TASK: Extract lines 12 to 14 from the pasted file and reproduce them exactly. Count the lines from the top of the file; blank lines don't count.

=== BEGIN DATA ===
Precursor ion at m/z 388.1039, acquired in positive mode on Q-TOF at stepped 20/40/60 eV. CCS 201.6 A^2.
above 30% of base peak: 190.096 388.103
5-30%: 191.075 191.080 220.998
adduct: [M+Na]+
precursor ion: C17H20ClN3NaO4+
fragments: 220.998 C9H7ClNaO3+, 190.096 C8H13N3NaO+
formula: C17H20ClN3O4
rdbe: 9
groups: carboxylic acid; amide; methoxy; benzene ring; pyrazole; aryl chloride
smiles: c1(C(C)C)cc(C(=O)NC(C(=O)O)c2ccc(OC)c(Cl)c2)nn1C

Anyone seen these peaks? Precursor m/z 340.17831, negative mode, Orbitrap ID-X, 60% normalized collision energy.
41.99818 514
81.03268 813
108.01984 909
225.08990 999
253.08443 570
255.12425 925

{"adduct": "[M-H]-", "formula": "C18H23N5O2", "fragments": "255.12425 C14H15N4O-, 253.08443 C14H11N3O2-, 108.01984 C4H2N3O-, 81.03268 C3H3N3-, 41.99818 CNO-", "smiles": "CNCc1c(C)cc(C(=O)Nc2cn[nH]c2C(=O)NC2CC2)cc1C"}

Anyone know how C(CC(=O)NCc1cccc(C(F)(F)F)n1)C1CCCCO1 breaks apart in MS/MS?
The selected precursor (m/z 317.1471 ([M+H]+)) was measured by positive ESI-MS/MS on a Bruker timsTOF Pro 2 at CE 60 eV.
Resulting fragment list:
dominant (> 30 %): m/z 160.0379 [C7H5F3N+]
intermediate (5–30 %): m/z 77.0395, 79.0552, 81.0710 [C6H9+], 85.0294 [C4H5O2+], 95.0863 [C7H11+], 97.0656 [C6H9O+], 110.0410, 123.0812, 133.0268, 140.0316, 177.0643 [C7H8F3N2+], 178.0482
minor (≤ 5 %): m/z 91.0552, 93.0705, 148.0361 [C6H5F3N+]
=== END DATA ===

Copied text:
41.99818 514
81.03268 813
108.01984 909